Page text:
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Talking tactics: Why underrated Dyche safe and can guide Burnley to safety

Burnley have made their worst ever start to a Premier League season, amassing just two points from their first seven games to leave Sean Dyche's side languishing in the bottom three. And the stats get worse: they are yet to win a game and are on a run of four without a goal. Clubs have avoided relegation following a start as bad as this, but the vast majority have failed to turn it around.

Dyche will, of course, be given time to improve Burnley's results. He has been at the club since 2012, overseeing a relegation and instant promotion in that time, but while momentum was building internally during that period the situation is completely different now. Relegation would surely signal the end of this era.

But time is on Dyche's side, and there is every possibility he will steer them away from trouble over the coming months. Here, we take a look at what has gone wrong in 2020/21:


Burnley's chance creation issues are more eye-catching, but let's start with how things are going at the back; Dyche depends on a solid foundation, and without it the Clarets won't improve.

Ben Mee missed the first six games of the season through injury, and clearly that has had a big impact on their ability to defend well. Coupled with James Tarkowski being distracted by links with West Ham United, who were bidding for the Burnley centre-back right up until deadline day, this has destabilised a usually solid back four.

In a 4-4-2, Dyche's tactics aren't as defensive or negative as people often assume. His midblock, aggressive pressure in the central third of the pitch, and targeting of the flanks with counter-attacks is similar to what Diego Simeone does at Atletico Madrid. It certainly isn't possession based, but it isn't parking the bus, either.

And that's why issues in central defence have so quickly led to defensive insecurity. Burnley aren't playing with their backs against the wall and don't like to be camped in their own half, which means spaces can easily appear without an established centre-back partnership organising things.


Dyche (second from left) discusses tactics with Burnley brainstrust


Burnley have gone 420 minutes of Premier League football without a goal, a problem that stems from an imbalance through the midfield four that is severely limiting their creative output. According to The Athletic, Burnley are creating 0.85 'big chances' per game in 2020/21, down from 2.1 last season, while their xG from shots on target has reduced from 1.01 to 0.44 and their xG from open play down from 0.73 to 0.47.

The main issue appears to be leaning too heavily on Dwight McNeil on the left, with opponents far more likely to double up on the winger this season. McNeil, who often simply gets fouled before he can build up pace, isn't able to drag Burnley up the pitch in the same way.

They need to restore balance by adding forward momentum on the right. The side looks better with Johann Berg Gudmundsson on that side, but he is often out injured, meaning Josh Brownhill or Robbie Brady filling in. Neither are natural right-sided players, putting more pressure on McNeil to create – and therefore increasing opposition focus on the left winger.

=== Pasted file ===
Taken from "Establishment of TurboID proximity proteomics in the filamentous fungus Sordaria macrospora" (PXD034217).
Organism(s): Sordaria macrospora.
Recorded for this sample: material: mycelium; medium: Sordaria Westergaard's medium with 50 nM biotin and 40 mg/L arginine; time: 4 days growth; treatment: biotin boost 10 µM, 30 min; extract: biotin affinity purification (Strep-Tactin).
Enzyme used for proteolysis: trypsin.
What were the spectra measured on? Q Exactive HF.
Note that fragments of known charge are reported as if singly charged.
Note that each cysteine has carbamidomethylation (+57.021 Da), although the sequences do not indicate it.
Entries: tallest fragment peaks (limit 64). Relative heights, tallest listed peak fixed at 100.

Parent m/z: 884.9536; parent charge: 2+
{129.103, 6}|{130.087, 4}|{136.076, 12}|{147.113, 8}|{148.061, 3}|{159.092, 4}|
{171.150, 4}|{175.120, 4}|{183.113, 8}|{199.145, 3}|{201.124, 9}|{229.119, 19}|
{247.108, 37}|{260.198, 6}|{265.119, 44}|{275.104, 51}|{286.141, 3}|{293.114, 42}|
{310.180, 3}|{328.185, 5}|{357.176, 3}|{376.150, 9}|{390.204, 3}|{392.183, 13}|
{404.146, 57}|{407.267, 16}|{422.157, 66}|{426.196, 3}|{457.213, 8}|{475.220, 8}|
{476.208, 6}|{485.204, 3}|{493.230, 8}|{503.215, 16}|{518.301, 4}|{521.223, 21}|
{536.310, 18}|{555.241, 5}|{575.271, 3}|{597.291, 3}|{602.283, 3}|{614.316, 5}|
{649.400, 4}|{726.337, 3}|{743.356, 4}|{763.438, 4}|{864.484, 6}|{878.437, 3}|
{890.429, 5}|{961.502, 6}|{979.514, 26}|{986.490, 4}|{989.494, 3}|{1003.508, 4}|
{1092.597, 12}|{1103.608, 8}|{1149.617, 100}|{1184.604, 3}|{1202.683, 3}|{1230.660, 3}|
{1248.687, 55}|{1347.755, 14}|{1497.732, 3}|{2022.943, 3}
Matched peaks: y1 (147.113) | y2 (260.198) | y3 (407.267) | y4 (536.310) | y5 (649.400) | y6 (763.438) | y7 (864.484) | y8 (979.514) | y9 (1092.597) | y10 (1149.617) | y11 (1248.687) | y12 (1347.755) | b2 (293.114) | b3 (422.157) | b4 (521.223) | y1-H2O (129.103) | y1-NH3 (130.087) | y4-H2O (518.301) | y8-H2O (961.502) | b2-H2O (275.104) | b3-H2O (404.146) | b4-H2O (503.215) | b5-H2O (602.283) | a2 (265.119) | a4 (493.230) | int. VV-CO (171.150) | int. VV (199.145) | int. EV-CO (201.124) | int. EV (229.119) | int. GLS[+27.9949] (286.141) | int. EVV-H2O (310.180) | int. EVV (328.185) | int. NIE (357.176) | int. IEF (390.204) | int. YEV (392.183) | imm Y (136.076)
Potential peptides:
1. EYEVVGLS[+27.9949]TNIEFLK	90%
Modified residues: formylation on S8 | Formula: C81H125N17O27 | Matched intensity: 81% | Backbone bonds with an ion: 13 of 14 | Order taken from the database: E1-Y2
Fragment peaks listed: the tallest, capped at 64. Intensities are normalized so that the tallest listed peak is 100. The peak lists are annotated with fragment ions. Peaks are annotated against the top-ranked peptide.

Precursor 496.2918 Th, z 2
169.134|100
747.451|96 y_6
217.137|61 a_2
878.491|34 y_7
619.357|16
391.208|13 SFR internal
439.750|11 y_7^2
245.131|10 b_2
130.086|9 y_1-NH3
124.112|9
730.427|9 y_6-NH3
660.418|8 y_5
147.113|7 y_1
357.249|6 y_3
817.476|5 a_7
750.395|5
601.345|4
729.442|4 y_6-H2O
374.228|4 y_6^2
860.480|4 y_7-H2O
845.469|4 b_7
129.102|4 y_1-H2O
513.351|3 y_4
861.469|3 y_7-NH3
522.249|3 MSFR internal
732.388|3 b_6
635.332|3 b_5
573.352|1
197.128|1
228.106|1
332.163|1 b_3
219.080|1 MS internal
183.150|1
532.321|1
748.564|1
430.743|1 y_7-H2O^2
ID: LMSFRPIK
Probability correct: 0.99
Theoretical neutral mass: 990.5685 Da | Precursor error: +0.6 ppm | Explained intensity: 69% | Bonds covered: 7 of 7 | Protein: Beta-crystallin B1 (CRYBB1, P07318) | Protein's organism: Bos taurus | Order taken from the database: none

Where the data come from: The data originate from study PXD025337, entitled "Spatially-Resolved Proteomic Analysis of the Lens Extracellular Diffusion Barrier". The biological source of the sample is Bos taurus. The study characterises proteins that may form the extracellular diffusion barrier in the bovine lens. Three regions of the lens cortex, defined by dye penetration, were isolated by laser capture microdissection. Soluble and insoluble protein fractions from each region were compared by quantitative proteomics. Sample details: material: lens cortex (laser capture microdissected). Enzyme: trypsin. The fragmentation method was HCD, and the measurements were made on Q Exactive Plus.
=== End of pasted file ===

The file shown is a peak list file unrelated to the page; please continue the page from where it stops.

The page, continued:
There is also a problem developing with having two similar players up font in Ashley Barnes and Chris Wood. Neither are prolific goalscorers and both prefer to hold up the ball, win flick-ons, and receive longer passes. This is beginning to make Burnley one-dimensional, because rarely is there an option to slip a runner in behind.


Dyche has begun to address these issues, most notably in the 3-0 defeat to Chelsea, when after a poor first half he switched to a 4-5-1 formation that gave Burnley more control of central midfield. Perhaps they should deploy this system with more regularity, not least to shake things up and keep opponents guessing; Dyche's 4-4-2 has been consistent for too long, providing managers with plenty of match data to pour over in preparation.

Then again, Burnley looked more like their old selves in the 1-0 defeat to Tottenham earlier this month, in which a late Harry Kane goal spoilt what could have been a very impressive point for Dyche's side. Similarly the draw with West Brom was more in keeping with the Burnley we have become accustomed to in recent years, while the 0-0 with Brighton a fortnight ago was a performance of defensive resolve.

Burnley will take encouragement from that, even though they were out-shot 19 to four by Graham Potter's side, because it was the first time this season Mee and Tarkowski have started together. Suddenly the Clarets were defending well again, conceding primarily long-range shots and successfully blocking the majority of these.

And with new owners on the horizon, it is vital Burnley start picking up points soon. Dyche is said to be central to the plans of both interested parties, per The Telegraph, and while it is unclear how much money would be invested in new recruits Dyche is the right man to bring in higher quality players. His football isn't just hoofing long balls, and Burnley are more flexible and proactive than many assume. If they can get through this sticky patch, Dyche can lead them into a wealthier future.

Eight games is a small sample size. Perhaps all that was really missing was their loyal servant Mee to command the back line. Certainly Burnley supporters can take heart from their recent outings, and although scoring remains an alarming issue Burnley were never big goalscorers. As soon as Woods or Barnes find a spell of form, Burnley should shoot up the table.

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Alex Keble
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Alex Keble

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